Monday 5 December 2016

Narrow minds in high places

Eamonn Sweeney

Published 05/12/2010 | 05:00

W hat is it with football and homophobia?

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From the dispiriting plethora of chants based around homophobic abuse to the statements of Croatian official Vlatko Markovic, "while I'm president of the Croatian Football Federation, there will be no homosexuals in the national team. Luckily, only normal people play football." And Juventus managing director Luciano Moggi, "A homosexual cannot do the job of a footballer. The football world is not designed for them, it's a special atmosphere, one in which you stand naked under the showers," you'd be excused for thinking that this particular prejudice is an essential part of the game's culture.

And also for thinking that Luciano Moggi believes gays melt on contact with water.

Lately, however, there have been challenges to the game's troglodytes, most notably from the Justin Campaign, named after Justin Fashanu, the former Norwich City striker who was the first, and so far only, high-profile footballer to come out as gay, a decision which effectively ended his career at the top level. Fashanu went on to commit suicide at the age of 37. These campaigns may have led to the English FA's decision to bring out a television advertisement this year aimed at football's homophobes.

Yet even this minor decision was a tentative one. The FA spent two years humming and hawing about whether to bring out the ad, the launch was postponed and they were unable to find any high-profile player to speak out against homophobia. Still, given the lamentable attitude on the part of the football authorities towards the problem, this was progress of a sort.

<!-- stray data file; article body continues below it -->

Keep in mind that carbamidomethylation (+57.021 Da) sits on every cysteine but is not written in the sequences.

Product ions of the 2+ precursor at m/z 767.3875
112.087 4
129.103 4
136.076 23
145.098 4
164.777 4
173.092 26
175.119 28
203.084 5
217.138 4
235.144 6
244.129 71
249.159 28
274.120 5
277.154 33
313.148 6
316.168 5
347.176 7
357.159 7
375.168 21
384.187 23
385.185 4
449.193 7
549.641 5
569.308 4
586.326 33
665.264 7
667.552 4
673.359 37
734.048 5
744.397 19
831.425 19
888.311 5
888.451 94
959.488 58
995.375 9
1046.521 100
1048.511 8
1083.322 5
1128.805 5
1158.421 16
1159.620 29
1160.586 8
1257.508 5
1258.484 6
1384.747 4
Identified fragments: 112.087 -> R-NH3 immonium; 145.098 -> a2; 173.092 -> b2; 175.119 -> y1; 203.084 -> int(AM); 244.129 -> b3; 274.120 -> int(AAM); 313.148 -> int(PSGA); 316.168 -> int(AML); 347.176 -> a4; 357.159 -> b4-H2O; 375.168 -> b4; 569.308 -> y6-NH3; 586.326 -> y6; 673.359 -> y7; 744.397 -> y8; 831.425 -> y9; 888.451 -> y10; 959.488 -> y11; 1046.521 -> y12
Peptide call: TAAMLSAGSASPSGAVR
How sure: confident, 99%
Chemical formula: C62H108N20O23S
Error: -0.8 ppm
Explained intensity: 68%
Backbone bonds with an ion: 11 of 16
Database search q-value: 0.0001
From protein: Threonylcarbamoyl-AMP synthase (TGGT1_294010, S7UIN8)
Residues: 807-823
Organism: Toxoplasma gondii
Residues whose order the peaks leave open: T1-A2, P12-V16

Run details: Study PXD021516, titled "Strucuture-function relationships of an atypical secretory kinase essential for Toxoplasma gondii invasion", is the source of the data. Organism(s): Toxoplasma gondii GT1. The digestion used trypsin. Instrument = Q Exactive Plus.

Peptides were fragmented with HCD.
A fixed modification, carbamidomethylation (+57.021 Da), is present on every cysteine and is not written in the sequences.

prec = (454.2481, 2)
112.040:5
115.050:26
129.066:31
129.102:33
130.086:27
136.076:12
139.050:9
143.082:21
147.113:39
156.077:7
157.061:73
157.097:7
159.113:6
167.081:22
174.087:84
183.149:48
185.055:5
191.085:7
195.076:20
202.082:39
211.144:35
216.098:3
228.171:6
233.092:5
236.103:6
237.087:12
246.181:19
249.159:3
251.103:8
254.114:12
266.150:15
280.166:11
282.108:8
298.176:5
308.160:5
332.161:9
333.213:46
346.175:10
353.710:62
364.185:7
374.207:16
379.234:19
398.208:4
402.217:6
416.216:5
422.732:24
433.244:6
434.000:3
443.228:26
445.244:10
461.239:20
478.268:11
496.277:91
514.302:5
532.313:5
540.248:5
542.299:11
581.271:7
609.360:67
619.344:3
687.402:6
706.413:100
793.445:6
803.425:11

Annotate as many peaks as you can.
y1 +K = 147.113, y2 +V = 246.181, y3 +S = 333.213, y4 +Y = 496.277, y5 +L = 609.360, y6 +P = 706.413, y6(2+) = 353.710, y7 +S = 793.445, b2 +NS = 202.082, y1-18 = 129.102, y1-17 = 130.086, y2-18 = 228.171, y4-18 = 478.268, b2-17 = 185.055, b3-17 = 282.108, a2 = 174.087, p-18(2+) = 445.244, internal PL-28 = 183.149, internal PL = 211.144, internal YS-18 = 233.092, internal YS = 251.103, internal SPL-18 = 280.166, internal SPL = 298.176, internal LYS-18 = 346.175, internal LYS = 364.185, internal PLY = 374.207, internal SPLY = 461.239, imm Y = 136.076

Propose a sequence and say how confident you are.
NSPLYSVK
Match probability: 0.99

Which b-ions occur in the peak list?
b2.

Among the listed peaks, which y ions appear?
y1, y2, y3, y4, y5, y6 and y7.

There may be people out there who would argue that this isn't a particularly important issue. Perhaps there are no gay footballers and that's why none have come out since Fashanu. Perhaps gay men and women just don't like football and aren't at matches to be offended by the chants. The problem with these arguments is that they are, to use a technical term, bollocks.

I'm sure there were misguided souls who before Donal óg Cusack came out would have argued that there are no gay hurlers and who would have said the same thing about rugby before Gareth Thomas, inspired by Cusack's courage, also declared his homosexuality. And the many letters I got, in the wake of the Cork goalkeeper's decision, from gay GAA followers were extraordinary, not just for their passion and candour but for the sense of pride and liberation which came across. By coming out, Cusack had definitively put the kibosh on the idea that Gaelic games was a straights-only pursuit.

It is an enormous credit to the GAA and its fans that Cusack met with very little open homophobia from the terraces after declaring his sexuality. The sky did not fall down, he played on and, if anything, probably won some new fans by his gesture. It would have been unthinkable for any GAA official to make a comment like those of Messrs Markovic and Moggi.

Yet would a Premier League footballer who made the same decision be treated with the same kind of respect and understanding from the fans? Up to last week, I wasn't sure. But now FIFA have taken a decision which showed that, as far as the world's governing body is concerned, professional football is cool with homophobia.

It did this by awarding the World Cup to Qatar, a country where homosexuality is not just illegal, but punishable by a prison sentence of up to five years with whipping also an option. The mind boggles. It really does. The World Cup is the biggest sporting event in the world yet FIFA have said it's okay with them if the sizeable minority of the population who are homosexual are effectively excluded from the event. It was bad enough when homophobia was being ignored but now it's been officially sanctioned.